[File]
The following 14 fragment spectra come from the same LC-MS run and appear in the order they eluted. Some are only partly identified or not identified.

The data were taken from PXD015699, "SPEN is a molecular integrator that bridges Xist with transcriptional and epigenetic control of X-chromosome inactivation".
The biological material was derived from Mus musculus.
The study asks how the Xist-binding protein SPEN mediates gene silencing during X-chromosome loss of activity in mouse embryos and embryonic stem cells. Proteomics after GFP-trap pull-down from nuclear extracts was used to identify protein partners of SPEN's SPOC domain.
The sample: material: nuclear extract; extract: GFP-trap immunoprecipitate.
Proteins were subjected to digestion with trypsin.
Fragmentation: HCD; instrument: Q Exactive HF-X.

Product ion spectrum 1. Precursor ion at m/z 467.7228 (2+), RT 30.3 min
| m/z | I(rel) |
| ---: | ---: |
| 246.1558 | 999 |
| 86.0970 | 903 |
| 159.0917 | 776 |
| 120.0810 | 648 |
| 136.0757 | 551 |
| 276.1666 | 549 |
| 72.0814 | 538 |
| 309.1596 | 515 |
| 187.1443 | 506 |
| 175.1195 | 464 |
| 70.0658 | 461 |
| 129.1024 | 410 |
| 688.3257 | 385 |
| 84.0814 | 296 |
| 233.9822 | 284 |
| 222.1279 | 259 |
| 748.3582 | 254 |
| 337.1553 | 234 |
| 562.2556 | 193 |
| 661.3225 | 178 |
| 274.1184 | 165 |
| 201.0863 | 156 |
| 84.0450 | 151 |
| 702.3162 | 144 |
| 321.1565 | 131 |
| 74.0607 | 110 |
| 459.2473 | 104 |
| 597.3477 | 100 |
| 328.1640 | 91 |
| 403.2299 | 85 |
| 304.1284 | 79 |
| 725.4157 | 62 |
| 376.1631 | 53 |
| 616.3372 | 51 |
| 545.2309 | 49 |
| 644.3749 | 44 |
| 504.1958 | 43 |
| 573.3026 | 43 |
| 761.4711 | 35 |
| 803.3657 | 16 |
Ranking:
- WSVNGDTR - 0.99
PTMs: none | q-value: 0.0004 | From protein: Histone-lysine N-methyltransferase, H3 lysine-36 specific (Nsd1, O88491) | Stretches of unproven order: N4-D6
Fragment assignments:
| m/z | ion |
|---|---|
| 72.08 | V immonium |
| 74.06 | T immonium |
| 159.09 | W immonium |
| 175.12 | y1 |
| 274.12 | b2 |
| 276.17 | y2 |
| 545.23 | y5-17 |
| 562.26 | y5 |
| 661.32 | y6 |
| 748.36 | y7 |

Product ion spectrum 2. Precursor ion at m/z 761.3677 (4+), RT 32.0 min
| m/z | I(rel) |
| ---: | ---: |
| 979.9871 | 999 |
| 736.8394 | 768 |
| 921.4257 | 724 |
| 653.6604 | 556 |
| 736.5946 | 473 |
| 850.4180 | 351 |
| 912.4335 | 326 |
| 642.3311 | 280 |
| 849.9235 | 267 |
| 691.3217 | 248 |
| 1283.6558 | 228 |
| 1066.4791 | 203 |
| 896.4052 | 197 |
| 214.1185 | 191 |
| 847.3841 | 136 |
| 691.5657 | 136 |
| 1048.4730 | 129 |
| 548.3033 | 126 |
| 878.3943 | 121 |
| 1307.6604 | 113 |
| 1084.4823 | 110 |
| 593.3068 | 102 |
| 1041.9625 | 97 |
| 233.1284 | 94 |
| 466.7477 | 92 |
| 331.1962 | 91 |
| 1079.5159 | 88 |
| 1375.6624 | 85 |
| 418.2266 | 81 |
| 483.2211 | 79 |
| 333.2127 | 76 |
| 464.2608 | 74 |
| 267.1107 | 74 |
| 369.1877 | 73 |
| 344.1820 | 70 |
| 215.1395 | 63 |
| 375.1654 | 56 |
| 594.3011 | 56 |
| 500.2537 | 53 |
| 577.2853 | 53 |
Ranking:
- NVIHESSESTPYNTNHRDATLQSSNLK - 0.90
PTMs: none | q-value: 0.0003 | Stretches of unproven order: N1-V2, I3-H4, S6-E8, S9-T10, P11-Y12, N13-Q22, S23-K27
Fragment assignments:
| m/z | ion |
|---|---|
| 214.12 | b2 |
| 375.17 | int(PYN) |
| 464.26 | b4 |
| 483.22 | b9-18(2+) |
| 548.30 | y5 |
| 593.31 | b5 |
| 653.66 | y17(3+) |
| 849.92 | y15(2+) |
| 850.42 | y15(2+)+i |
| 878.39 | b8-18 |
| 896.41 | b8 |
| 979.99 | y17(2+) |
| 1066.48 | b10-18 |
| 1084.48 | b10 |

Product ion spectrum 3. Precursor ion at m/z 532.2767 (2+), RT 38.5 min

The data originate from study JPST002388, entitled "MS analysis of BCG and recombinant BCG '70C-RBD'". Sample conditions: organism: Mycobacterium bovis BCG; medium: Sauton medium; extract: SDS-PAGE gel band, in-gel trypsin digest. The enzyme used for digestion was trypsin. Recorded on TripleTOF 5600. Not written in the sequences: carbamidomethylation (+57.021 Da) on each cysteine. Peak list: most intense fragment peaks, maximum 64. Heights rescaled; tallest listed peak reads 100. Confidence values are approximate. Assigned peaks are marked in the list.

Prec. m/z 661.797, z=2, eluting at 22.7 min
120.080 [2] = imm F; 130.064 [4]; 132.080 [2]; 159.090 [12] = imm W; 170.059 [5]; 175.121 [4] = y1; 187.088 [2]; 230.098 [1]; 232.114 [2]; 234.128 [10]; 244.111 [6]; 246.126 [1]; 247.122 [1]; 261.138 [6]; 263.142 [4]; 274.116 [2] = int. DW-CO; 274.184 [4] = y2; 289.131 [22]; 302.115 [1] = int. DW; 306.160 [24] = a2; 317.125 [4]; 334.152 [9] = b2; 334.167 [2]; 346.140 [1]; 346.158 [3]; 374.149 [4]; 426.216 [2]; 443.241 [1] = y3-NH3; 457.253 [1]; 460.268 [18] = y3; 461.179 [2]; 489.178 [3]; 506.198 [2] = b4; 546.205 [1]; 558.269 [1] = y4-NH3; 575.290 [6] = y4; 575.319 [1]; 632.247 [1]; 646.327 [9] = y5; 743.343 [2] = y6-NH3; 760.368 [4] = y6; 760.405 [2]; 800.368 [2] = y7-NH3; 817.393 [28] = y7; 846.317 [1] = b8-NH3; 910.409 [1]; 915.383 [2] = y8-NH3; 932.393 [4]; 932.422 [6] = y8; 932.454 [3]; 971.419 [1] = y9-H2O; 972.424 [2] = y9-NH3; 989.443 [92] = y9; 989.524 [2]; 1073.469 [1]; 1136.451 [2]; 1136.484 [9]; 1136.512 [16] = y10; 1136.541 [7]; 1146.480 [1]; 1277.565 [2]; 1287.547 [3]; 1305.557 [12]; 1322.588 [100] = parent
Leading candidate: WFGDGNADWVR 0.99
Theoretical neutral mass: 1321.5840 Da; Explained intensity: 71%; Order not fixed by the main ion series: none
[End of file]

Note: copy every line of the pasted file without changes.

The following 14 fragment spectra come from the same LC-MS run and appear in the order they eluted. Some are only partly identified or not identified.

The data were taken from PXD015699, "SPEN is a molecular integrator that bridges Xist with transcriptional and epigenetic control of X-chromosome inactivation".
The biological material was derived from Mus musculus.
The study asks how the Xist-binding protein SPEN mediates gene silencing during X-chromosome loss of activity in mouse embryos and embryonic stem cells. Proteomics after GFP-trap pull-down from nuclear extracts was used to identify protein partners of SPEN's SPOC domain.
The sample: material: nuclear extract; extract: GFP-trap immunoprecipitate.
Proteins were subjected to digestion with trypsin.
Fragmentation: HCD; instrument: Q Exactive HF-X.

Product ion spectrum 1. Precursor ion at m/z 467.7228 (2+), RT 30.3 min
| m/z | I(rel) |
| ---: | ---: |
| 246.1558 | 999 |
| 86.0970 | 903 |
| 159.0917 | 776 |
| 120.0810 | 648 |
| 136.0757 | 551 |
| 276.1666 | 549 |
| 72.0814 | 538 |
| 309.1596 | 515 |
| 187.1443 | 506 |
| 175.1195 | 464 |
| 70.0658 | 461 |
| 129.1024 | 410 |
| 688.3257 | 385 |
| 84.0814 | 296 |
| 233.9822 | 284 |
| 222.1279 | 259 |
| 748.3582 | 254 |
| 337.1553 | 234 |
| 562.2556 | 193 |
| 661.3225 | 178 |
| 274.1184 | 165 |
| 201.0863 | 156 |
| 84.0450 | 151 |
| 702.3162 | 144 |
| 321.1565 | 131 |
| 74.0607 | 110 |
| 459.2473 | 104 |
| 597.3477 | 100 |
| 328.1640 | 91 |
| 403.2299 | 85 |
| 304.1284 | 79 |
| 725.4157 | 62 |
| 376.1631 | 53 |
| 616.3372 | 51 |
| 545.2309 | 49 |
| 644.3749 | 44 |
| 504.1958 | 43 |
| 573.3026 | 43 |
| 761.4711 | 35 |
| 803.3657 | 16 |
Ranking:
- WSVNGDTR - 0.99
PTMs: none | q-value: 0.0004 | From protein: Histone-lysine N-methyltransferase, H3 lysine-36 specific (Nsd1, O88491) | Stretches of unproven order: N4-D6
Fragment assignments:
| m/z | ion |
|---|---|
| 72.08 | V immonium |
| 74.06 | T immonium |
| 159.09 | W immonium |
| 175.12 | y1 |
| 274.12 | b2 |
| 276.17 | y2 |
| 545.23 | y5-17 |
| 562.26 | y5 |
| 661.32 | y6 |
| 748.36 | y7 |

Product ion spectrum 2. Precursor ion at m/z 761.3677 (4+), RT 32.0 min
| m/z | I(rel) |
| ---: | ---: |
| 979.9871 | 999 |
| 736.8394 | 768 |
| 921.4257 | 724 |
| 653.6604 | 556 |
| 736.5946 | 473 |
| 850.4180 | 351 |
| 912.4335 | 326 |
| 642.3311 | 280 |
| 849.9235 | 267 |
| 691.3217 | 248 |
| 1283.6558 | 228 |
| 1066.4791 | 203 |
| 896.4052 | 197 |
| 214.1185 | 191 |
| 847.3841 | 136 |
| 691.5657 | 136 |
| 1048.4730 | 129 |
| 548.3033 | 126 |
| 878.3943 | 121 |
| 1307.6604 | 113 |
| 1084.4823 | 110 |
| 593.3068 | 102 |
| 1041.9625 | 97 |
| 233.1284 | 94 |
| 466.7477 | 92 |
| 331.1962 | 91 |
| 1079.5159 | 88 |
| 1375.6624 | 85 |
| 418.2266 | 81 |
| 483.2211 | 79 |
| 333.2127 | 76 |
| 464.2608 | 74 |
| 267.1107 | 74 |
| 369.1877 | 73 |
| 344.1820 | 70 |
| 215.1395 | 63 |
| 375.1654 | 56 |
| 594.3011 | 56 |
| 500.2537 | 53 |
| 577.2853 | 53 |
Ranking:
- NVIHESSESTPYNTNHRDATLQSSNLK - 0.90
PTMs: none | q-value: 0.0003 | Stretches of unproven order: N1-V2, I3-H4, S6-E8, S9-T10, P11-Y12, N13-Q22, S23-K27
Fragment assignments:
| m/z | ion |
|---|---|
| 214.12 | b2 |
| 375.17 | int(PYN) |
| 464.26 | b4 |
| 483.22 | b9-18(2+) |
| 548.30 | y5 |
| 593.31 | b5 |
| 653.66 | y17(3+) |
| 849.92 | y15(2+) |
| 850.42 | y15(2+)+i |
| 878.39 | b8-18 |
| 896.41 | b8 |
| 979.99 | y17(2+) |
| 1066.48 | b10-18 |
| 1084.48 | b10 |

Product ion spectrum 3. Precursor ion at m/z 532.2767 (2+), RT 38.5 min

The data originate from study JPST002388, entitled "MS analysis of BCG and recombinant BCG '70C-RBD'". Sample conditions: organism: Mycobacterium bovis BCG; medium: Sauton medium; extract: SDS-PAGE gel band, in-gel trypsin digest. The enzyme used for digestion was trypsin. Recorded on TripleTOF 5600. Not written in the sequences: carbamidomethylation (+57.021 Da) on each cysteine. Peak list: most intense fragment peaks, maximum 64. Heights rescaled; tallest listed peak reads 100. Confidence values are approximate. Assigned peaks are marked in the list.

Prec. m/z 661.797, z=2, eluting at 22.7 min
120.080 [2] = imm F; 130.064 [4]; 132.080 [2]; 159.090 [12] = imm W; 170.059 [5]; 175.121 [4] = y1; 187.088 [2]; 230.098 [1]; 232.114 [2]; 234.128 [10]; 244.111 [6]; 246.126 [1]; 247.122 [1]; 261.138 [6]; 263.142 [4]; 274.116 [2] = int. DW-CO; 274.184 [4] = y2; 289.131 [22]; 302.115 [1] = int. DW; 306.160 [24] = a2; 317.125 [4]; 334.152 [9] = b2; 334.167 [2]; 346.140 [1]; 346.158 [3]; 374.149 [4]; 426.216 [2]; 443.241 [1] = y3-NH3; 457.253 [1]; 460.268 [18] = y3; 461.179 [2]; 489.178 [3]; 506.198 [2] = b4; 546.205 [1]; 558.269 [1] = y4-NH3; 575.290 [6] = y4; 575.319 [1]; 632.247 [1]; 646.327 [9] = y5; 743.343 [2] = y6-NH3; 760.368 [4] = y6; 760.405 [2]; 800.368 [2] = y7-NH3; 817.393 [28] = y7; 846.317 [1] = b8-NH3; 910.409 [1]; 915.383 [2] = y8-NH3; 932.393 [4]; 932.422 [6] = y8; 932.454 [3]; 971.419 [1] = y9-H2O; 972.424 [2] = y9-NH3; 989.443 [92] = y9; 989.524 [2]; 1073.469 [1]; 1136.451 [2]; 1136.484 [9]; 1136.512 [16] = y10; 1136.541 [7]; 1146.480 [1]; 1277.565 [2]; 1287.547 [3]; 1305.557 [12]; 1322.588 [100] = parent
Leading candidate: WFGDGNADWVR 0.99
Theoretical neutral mass: 1321.5840 Da; Explained intensity: 71%; Order not fixed by the main ion series: none